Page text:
My grandmother Ursula was a deeply devoted person. Whenever we stayed with her, she would pray with us before we went to bed. She prayed so long we’d fall asleep. It was as if she was communicating with somebody she knew well. Only years later did I learn why Oma felt God was always right by her side and present to all humans.
As a new MP I thought of Ursula in my first remarks in Parliament. I was conscious of the sacrifices she’d made and her very positive approach to life. No person outside my parents had a greater influence on me.
My Oma’s family, the Kuppenheims, thrived in early 20th century Germany. Her grandfather Rudolf was a beloved doctor in the city of Pforzheim. He and his wife had converted from Judaism to Christianity; they were active members of their church; and their son, Ursula’s father, married a Christian. Oma was born in 1930 in the Westphalia region of Germany. Three years later, the Nazis were elected to a coalition majority in the Reichstag. With the Nazis’ rise to power, Oma came to be defined as a ‘mischling’ — a derogatory term for ‘half-Jew’ or ‘mixed-race’ enshrined in German law in 1935.
In 1940 all Jews were expelled from Pforzheim. Ursula later learned that her grandfather pleaded with the Gestapo for a private moment so he and his wife might gather their things. They sat in their favorite chairs, held hands and swallowed poison. They chose suicide rather than deportation to a concentration camp.
Although able to ‘hide in plain sight’ with her Aryan mother for a number of years, as a young teenager my grandmother was forced to flee, alone, to the countryside. She attributed her survival to the influence of Bishop von Galen, the region’s sympathetic Catholic bishop. Rather than turning her over to the authorities, farmers in the area allowed her to sleep in their barns in exchange for farm labour. This was terrifying and dangerous for my grandmother. Eventually, after a journey that involved stops on three continents, my grandmother found a true sense of home in Canada.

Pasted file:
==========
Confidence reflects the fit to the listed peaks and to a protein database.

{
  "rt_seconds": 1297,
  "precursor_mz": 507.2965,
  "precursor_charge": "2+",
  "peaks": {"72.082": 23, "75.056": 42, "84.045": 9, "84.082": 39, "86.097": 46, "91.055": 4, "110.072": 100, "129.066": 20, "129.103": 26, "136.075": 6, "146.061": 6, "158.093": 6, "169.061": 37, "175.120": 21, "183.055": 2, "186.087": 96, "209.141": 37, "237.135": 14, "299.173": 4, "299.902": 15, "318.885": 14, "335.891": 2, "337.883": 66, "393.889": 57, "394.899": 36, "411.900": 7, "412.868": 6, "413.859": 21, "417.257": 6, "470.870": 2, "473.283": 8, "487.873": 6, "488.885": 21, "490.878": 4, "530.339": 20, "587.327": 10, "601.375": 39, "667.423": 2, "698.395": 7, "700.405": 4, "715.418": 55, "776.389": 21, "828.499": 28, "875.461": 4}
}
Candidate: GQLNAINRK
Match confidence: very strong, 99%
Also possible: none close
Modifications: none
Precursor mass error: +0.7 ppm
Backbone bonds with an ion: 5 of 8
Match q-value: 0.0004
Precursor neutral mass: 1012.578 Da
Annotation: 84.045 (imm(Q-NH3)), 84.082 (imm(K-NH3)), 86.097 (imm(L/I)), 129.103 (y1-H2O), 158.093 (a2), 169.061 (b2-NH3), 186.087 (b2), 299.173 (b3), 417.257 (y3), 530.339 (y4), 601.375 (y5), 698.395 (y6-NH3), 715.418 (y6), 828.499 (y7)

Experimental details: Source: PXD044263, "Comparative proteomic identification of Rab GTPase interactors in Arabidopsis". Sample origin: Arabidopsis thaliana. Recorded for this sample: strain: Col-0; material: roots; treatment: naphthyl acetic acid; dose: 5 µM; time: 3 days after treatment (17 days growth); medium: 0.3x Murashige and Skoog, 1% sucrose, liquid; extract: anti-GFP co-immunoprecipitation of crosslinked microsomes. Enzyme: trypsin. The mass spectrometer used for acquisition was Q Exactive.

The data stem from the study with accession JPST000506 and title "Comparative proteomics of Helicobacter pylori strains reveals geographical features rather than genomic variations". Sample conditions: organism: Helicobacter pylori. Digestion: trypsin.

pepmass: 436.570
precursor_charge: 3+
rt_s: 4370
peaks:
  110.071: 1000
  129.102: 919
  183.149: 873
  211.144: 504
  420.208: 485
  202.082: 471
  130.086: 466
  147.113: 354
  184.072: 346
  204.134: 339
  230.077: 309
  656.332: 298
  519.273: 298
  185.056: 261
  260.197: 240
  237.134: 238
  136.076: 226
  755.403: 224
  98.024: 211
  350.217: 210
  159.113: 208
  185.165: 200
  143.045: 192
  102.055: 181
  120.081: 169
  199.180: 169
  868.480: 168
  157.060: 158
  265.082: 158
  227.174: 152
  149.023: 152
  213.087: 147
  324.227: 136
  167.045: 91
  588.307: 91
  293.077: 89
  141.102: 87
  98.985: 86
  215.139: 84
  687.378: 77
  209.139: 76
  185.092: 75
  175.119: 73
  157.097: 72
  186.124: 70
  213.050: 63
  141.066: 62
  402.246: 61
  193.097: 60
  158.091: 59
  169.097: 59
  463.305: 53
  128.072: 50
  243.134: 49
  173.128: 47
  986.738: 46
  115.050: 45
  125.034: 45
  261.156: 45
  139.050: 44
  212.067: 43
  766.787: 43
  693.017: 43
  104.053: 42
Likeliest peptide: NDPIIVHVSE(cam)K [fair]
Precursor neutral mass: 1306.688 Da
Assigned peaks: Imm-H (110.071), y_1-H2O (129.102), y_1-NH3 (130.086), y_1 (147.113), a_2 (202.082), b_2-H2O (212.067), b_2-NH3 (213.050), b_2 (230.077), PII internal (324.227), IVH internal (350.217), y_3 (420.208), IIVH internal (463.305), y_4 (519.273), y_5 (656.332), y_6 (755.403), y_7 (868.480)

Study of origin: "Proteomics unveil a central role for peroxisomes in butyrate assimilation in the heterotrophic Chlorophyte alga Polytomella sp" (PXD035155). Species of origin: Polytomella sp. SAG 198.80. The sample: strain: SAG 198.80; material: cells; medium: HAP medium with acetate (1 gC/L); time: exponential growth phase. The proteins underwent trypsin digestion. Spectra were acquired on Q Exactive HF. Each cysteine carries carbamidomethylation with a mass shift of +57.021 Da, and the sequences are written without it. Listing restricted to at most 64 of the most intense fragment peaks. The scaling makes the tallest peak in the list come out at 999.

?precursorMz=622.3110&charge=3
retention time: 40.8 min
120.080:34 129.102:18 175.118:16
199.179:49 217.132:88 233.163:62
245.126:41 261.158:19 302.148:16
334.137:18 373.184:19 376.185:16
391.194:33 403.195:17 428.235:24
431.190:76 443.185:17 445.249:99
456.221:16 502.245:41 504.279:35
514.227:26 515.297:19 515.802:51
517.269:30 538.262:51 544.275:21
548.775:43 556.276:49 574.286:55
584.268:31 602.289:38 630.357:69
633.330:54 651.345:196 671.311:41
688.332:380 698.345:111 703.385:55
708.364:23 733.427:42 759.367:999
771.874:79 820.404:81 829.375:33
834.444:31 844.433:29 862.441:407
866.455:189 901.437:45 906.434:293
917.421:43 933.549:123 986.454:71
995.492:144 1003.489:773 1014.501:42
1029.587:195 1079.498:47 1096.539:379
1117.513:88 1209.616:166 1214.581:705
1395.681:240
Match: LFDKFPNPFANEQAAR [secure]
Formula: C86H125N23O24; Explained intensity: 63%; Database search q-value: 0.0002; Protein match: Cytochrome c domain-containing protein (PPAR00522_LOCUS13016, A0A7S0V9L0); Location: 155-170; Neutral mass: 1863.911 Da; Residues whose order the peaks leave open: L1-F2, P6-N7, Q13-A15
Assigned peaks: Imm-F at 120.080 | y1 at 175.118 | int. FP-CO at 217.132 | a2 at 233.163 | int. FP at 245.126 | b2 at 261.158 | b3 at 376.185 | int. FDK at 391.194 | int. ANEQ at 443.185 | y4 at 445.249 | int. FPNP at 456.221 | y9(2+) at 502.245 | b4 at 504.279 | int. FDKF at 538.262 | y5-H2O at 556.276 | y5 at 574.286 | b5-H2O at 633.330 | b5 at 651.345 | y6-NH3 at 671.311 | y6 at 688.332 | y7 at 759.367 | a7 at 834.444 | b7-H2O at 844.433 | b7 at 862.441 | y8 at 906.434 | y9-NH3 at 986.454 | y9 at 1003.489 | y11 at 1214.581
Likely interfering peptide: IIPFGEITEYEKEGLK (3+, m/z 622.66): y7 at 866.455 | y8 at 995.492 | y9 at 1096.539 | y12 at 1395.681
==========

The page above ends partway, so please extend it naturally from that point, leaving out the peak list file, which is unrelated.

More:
Ursula spent her childhood in the tempest of war and Holocaust. For many years she rarely spoke of her experiences. But members of my family recall incidents in which the extraordinary pain of those years was revealed. My uncle remembers a squabble in which a boy said, “I’m going to bash your head in!” Oma became very upset and forbade such violent language; she said that she’d once seen someone bash a man’s face in.
Incredible stories of trauma and survival are shared by many who evaded the death camps. As a schoolboy I invited my Oma to speak to classmates on Remembrance Day and share her amazing stories. Some survivors of trauma lost their faith and questioned why God allowed such horrors to occur; Oma emerged with a sense of God’s presence and a caring heart for each individual who crossed her path.
Until her passing in 2006 my grandmother remained hopeful, optimistic and deeply faithful to God. As a result of the Holocaust, the Kuppenheim name has all but died out. But my Oma believed God had saved her. No wonder He seemed so imminent in her nightly devotions.
My grandmother was a survivor. When I stood in Parliament for the first time, I thought of this remarkable woman. I thought of her disrupted childhood, her wanderings as a refugee, and the sacrifices she’d made to give us the very best she could in life.
(Editor’s note: the author is Conservative MP for Sherwood Park-Fort Saskatchewan, Alta.)